It is difficult to be certain, but it may be no coincidence that the period since publication of our first estimate has coincided with the more forceful and open involvement by the Lebanese group Hizballah, Iraqi Shia militas and Iranian government forces on Assad’s side. This may have reinforced and strengthened the perception among some Sunnis that the conflict is fundamentally sectarian, and that Sunnis need to stand together in order to halt the (Shia) enemy’s advance. Indeed, this type of solidarity has driven a number of previous foreign fighter mobilisations involving Sunni militants.
Will the trend continue?
Our prediction is that foreign fighter recruitment will continue, albeit at a slower rate. The winter months will impose harsher conditions and may deter potential recruits from joining. Even so, in the absence of a peaceful resolution, the basic attraction of going to Syria will remain. In this respect, the upcoming Geneva II conference is unlikely to make a difference, because those who are sympathetic to the armed opposition – and, indeed, most of the militants themselves – view Geneva II as an unrepresentative stitch-up, the outcome of which they have already stated will not bind them.
How does the current mobilisation compare?
The current mobilization is more significant than every other instance of foreign fighter mobilisation since the Afghanistan war in the 1980s. Although conflicts like Iraq, Somalia and Afghanistan went on for (much) longer, none of those conflicts mobilised as many foreigners. Even the anti-Soviet jihad in the 1980s didn’t attract as many foreigners as Syria in the same period of time. Indeed, for a number of smaller countries – Denmark and Belgium, for example – the number of residents that have gone to fight in Syria may already exceed the combined totals for all previous conflicts.
How foreign is the Syrian opposition?
As noted in our earlier estimate, the relatively large number of foreign fighters does not mean that the fight against Assad is led or dominated by “foreign forces” or “outsiders”, as has been suggested by President Assad. Even if our highest estimate turns out to be true, the “foreign contingent” still doesn’t represent more than 10 per cent of the militant opposition, which is thought to number more than 100,000 men.
Sources and Limitations
The aim of this Insight is to gauge the overall extent and evolution of the phenomenon, detect trends and draw basic comparisons. We are under no illusion that the underlying data is incomplete and – in many cases – ambiguous. Given the nature of the subject, no estimate of foreign fighter flows will ever be exact.
Our dataset contains approximately 1,500 open source items which have been collected since November 2011. They include: media reports about foreign fighters in English, Arabic and several other languages (and from both sides of the conflict); government estimates; and statements about foreign fighters by jihadist groups, typically published in online extremist forums and on social media.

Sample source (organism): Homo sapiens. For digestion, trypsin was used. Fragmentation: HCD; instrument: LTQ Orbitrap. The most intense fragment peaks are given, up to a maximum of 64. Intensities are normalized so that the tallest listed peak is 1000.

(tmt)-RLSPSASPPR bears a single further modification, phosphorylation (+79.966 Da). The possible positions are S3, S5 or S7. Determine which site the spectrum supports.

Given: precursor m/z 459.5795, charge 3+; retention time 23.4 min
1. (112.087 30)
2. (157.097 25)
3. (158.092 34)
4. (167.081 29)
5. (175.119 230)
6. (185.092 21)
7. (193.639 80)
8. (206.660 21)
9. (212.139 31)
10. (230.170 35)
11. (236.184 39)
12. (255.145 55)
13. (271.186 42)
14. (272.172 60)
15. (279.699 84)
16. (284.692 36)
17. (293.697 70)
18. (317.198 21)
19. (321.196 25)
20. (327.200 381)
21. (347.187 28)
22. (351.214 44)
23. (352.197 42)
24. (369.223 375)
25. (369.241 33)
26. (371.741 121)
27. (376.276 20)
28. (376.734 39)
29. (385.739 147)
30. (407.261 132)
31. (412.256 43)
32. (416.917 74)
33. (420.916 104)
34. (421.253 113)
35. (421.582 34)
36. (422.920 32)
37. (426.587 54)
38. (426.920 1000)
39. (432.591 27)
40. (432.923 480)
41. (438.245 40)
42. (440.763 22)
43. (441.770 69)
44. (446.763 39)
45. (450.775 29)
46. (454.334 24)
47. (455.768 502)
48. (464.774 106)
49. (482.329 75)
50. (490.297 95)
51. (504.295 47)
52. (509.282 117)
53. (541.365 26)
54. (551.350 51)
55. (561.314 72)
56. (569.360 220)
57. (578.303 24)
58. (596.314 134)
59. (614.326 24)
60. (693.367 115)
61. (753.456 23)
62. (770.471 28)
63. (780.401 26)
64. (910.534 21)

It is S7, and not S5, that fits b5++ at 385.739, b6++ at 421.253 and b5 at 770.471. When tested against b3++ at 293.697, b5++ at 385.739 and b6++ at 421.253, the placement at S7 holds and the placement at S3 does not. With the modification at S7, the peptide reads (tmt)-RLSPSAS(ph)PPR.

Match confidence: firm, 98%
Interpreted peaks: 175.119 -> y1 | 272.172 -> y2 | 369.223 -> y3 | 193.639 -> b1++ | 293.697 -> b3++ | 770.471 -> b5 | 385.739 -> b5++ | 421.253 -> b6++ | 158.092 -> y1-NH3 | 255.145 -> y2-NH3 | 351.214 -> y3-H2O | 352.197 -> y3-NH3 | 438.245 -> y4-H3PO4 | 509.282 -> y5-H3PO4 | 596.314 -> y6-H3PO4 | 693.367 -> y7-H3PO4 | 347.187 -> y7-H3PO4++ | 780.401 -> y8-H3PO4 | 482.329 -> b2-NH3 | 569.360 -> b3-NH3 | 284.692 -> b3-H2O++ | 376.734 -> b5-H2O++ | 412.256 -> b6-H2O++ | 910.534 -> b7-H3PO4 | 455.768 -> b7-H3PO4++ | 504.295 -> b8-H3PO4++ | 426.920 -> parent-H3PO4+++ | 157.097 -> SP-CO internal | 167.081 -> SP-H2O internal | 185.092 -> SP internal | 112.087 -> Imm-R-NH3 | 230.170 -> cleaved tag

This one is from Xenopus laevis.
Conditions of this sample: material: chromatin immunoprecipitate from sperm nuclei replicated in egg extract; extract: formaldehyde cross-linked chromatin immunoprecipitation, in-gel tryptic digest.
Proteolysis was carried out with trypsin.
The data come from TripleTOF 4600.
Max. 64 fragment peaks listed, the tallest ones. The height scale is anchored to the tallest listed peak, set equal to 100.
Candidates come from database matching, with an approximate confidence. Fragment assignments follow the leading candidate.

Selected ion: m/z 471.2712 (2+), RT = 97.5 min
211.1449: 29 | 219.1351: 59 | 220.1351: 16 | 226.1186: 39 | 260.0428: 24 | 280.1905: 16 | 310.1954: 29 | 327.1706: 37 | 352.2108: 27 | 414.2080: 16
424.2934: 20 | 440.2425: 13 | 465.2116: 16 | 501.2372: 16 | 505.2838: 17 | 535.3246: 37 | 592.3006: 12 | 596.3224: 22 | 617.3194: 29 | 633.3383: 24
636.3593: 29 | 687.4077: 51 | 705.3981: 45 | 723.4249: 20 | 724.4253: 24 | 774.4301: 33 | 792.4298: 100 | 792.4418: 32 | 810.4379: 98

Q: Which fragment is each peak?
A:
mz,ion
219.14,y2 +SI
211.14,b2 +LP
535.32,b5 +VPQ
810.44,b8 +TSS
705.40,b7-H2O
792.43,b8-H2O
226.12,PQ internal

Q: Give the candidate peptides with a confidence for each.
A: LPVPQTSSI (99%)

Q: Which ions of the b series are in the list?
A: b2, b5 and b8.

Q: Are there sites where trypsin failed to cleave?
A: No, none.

For each country, we provide “low” and “high” estimates, with low figures including only fully confirmed cases where names are known, and high figures representing the maximum number of individuals based on credible sources.
We are more confident in our figures now than we were at the time of our first estimate. The Syrian foreign fighter issue has received far more attention and we consequently had more independent and journalistic sources to cross-reference and compare. Also, more governments have published official figures, making it easier to verify data and get a sense of the phenomenon’s size and evolution (where those figures are judged to be credible).
Still, there are many ambiguities and potential sources of error of which we are fully aware:
Our figures represent overall aggregates, not the number of fighters that are currently involved in combat. To estimate the latter, one would have to know exactly how many individuals have died or been arrested and how many have returned to their home countries, which – at this point – we have no consistently reliable methodology for doing.
The figures for Western countries are more likely to be valid than those for non-Western countries, partly because there has been more independent reporting (and therefore more sources to cross-reference), and partly because many governments have periodically published credible figures.
That said, not all official figures can be compared. While some governments only include “known extremists” in their foreign fighter estimates, others include individuals who – despite having no extremist ties – are nevertheless judged to be likely to enter Syria with the intention of becoming involved in combat.
Another potential source of ambiguity is individuals’ citizenship. Our figures typically refer to countries’ residents, which may include citizens of other countries. As a result, we suspect, for example, that the number of Bosnian nationals in Syria is significantly higher than the number of foreign fighters from Bosnia that are listed in our tables. The same is true for Chechens, a large number of whom are residents of Russia.
Finally, we realise that there may be a significant number of unknowns, including aspiring foreign fighters travelling under the “cover” of humanitarian convoys, and individuals who went to Syria for humanitarian reasons but joined a militant group after spending time in the country.
Despite these limitations, we feel that there is value in publishing this estimate. Our data is richer and thicker than the sources used in other estimates, and we strongly believe that public discussions should be based on the soundest possible foundation. Moreover, while individual figures may have their limitations, we are confident in our assessment of overall trends.